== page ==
The main concern actually goes right back to acid reflux and indigestion, which can make it hard to fall asleep, Dr. Gabbard points out, as can simply feeling too full. But GERD and indigestion can also make it harder to stay asleep, Rajkumar Dasgupta, M.D., a clinician and associate professor at Keck Medicine of USC’s division of pulmonary, critical care, and sleep medicine, tells SELF. Both issues can cause small arousals that you might not remember, but can prevent you from getting into deeper phases of sleep and leaving you under-rested and groggy in the morning, Dr. Dasgupta says.

At the same time, if you’re not having any issues with sleeping (or reflux or indigestion), there’s really no reason to change up your nighttime eating habits. In fact a solid bedtime routine can help signal to your body and mind—which have been going all day—that it’s time to slow down and rest now, Dr. Dasgupta says. And just as with drinking tea, taking a bath, or reading a book, enjoying a snack may help you unwind and prepare for a good night’s sleep. Plus lying there with a rumbling tummy can occupy your mind and make it hard for your body to relax, Dr. Dasgupta says. So if you need a bedtime snack to stave off late-night hunger, then go for it.

Also keep in mind that there are approximately 7,000 things that can affect your ability to fall and stay asleep besides nighttime eating—caffeine intake, exercise, sleep habits, anxiety, sleep disorders. So instead of jumping to any conclusions, Dr. Dasgupta recommends keeping a sleep journal tracking all of these things for a couple weeks to see if there’s any correlation. If you notice that you consistently get less sleep or feel less well-rested in the morning after eating right before bed, then try shrinking or skipping your bedtime snack and see what happens.

Eating before bed and weight

Many of us associate nighttime eating with weight gain. In fact you’ve probably seen weight-loss tips about not eating past a certain hour. Plus with the popularity of intermittent fasting (that involves only eating during a set window, like 10 a.m. to 6 p.m.), you might wonder if there’s something to that.

Long story short? There could be a connection there, but we don’t actually know enough about it yet to say much of anything. There is some research indicating an association between nighttime eating, weight, and metabolic function, Kelly C. Allison, Ph.D., an associate professor of Psychology in Psychiatry at the Perelman School of Medicine at the University of Pennsylvania and director of the Center for Weight and Eating Disorders, tells SELF.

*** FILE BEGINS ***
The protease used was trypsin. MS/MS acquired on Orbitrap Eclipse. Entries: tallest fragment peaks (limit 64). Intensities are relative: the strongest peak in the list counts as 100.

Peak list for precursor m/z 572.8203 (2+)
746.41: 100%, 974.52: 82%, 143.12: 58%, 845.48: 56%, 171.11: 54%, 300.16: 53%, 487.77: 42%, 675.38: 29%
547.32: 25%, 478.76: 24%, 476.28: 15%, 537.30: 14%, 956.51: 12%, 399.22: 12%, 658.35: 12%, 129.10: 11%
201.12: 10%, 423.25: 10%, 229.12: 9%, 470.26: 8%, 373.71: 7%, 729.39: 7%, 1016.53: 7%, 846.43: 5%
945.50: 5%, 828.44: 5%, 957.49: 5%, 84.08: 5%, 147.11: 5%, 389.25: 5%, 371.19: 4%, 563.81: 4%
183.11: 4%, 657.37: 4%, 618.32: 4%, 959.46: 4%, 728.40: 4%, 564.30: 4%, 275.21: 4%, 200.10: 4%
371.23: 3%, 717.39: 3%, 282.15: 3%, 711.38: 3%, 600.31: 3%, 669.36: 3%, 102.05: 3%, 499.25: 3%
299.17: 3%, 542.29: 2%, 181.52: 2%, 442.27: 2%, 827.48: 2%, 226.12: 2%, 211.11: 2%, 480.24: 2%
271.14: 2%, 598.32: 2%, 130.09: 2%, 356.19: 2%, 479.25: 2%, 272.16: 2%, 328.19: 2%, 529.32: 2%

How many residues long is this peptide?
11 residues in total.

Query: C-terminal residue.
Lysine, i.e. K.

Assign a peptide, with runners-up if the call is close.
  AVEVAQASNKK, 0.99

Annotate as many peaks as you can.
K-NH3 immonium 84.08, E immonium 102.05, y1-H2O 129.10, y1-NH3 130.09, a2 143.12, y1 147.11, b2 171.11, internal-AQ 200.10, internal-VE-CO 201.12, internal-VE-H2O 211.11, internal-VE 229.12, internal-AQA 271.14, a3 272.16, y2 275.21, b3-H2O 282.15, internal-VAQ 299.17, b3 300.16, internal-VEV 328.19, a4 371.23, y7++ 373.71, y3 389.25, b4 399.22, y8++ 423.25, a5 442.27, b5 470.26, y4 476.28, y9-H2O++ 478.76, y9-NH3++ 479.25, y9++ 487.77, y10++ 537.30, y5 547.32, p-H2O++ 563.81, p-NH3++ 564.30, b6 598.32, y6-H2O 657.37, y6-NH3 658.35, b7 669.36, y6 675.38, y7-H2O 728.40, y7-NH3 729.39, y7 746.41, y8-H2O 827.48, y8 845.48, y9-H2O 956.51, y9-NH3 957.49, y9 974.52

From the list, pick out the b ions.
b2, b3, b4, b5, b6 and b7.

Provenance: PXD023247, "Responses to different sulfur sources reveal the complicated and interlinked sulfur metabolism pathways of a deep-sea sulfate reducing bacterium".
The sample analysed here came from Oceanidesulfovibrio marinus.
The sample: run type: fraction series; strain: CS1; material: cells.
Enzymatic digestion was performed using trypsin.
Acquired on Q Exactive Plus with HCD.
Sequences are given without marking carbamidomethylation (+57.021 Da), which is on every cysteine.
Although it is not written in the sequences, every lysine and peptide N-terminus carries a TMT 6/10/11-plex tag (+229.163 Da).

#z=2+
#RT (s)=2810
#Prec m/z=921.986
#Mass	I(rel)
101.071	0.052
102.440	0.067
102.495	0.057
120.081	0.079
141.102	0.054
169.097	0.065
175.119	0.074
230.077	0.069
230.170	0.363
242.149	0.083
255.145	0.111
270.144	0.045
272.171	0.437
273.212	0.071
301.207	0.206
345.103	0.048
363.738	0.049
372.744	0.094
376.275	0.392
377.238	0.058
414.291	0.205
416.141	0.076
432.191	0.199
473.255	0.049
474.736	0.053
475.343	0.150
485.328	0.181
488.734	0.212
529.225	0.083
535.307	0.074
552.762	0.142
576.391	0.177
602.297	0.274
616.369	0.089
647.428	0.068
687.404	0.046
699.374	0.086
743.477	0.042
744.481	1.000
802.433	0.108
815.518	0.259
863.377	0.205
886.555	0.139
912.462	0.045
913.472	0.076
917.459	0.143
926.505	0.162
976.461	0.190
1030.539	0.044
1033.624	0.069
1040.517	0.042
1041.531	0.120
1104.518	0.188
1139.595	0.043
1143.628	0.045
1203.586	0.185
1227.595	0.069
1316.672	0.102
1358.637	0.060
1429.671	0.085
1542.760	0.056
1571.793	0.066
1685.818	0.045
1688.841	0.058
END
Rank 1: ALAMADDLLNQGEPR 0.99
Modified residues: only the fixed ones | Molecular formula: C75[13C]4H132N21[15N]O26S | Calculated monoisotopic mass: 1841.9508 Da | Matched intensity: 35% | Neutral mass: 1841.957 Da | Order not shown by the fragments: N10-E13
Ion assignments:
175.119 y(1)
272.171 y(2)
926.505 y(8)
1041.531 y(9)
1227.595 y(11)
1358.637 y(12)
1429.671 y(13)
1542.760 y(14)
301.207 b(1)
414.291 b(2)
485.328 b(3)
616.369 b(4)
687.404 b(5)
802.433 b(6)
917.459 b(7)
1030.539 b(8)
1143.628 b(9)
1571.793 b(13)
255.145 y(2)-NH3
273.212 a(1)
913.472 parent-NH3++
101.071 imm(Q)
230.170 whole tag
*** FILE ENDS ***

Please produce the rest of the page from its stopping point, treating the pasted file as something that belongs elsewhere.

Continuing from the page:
A literature review published in Physiology & Behavior in 2018 coauthored by Allison concluded that while the body of research is flawed and incomplete, some findings from small studies suggest that the timing of eating impacts weight and metabolic function—specifically, with regular nighttime eating potentially contributing to metabolic dysfunction and daytime eating having either no or beneficial effects.

One theory is that shifting calorie consumption to later in the day could alter the body’s circadian rhythm, which helps regulate metabolism. “Our bodies are set up to be awake and eating and moving during the day, and sleeping and fasting overnight,” says Alison. But this is still just a theory. The authors acknowledge the need for much more research, including larger and better-controlled studies conducted on diverse populations over longer periods of time, before we can make any generalisations about a link. (Alison recently wrapped up a pilot study on the topic.)

What we do know for sure? Even if there is a connection here, Alison says, it’s just one piece of the complex puzzle of your health, metabolism, and weight. “It’s still largely about the nutritional value and amount of food you’re eating, no matter the time of day,” Alison says.

Something else we can say with 100 percent confidence: Whether or not your weight ticks up or down based on your nighttime eating habits is not necessarily something to fret about. Weight is not the sole (or even most important) indicator of your health.

So at the end of the day—literally—you can probably snack before bed and sleep easy. If you are having a problem with heartburn, indigestion, or sleep quality, then it’s worth sticking to these general guidelines: Make it a smaller snack or meal; skip foods that are extremely fibrey, fatty, spicy, or acidic; and time it at least a couple hours before you get into bed. And if your symptoms continue, make an appointment with your GP.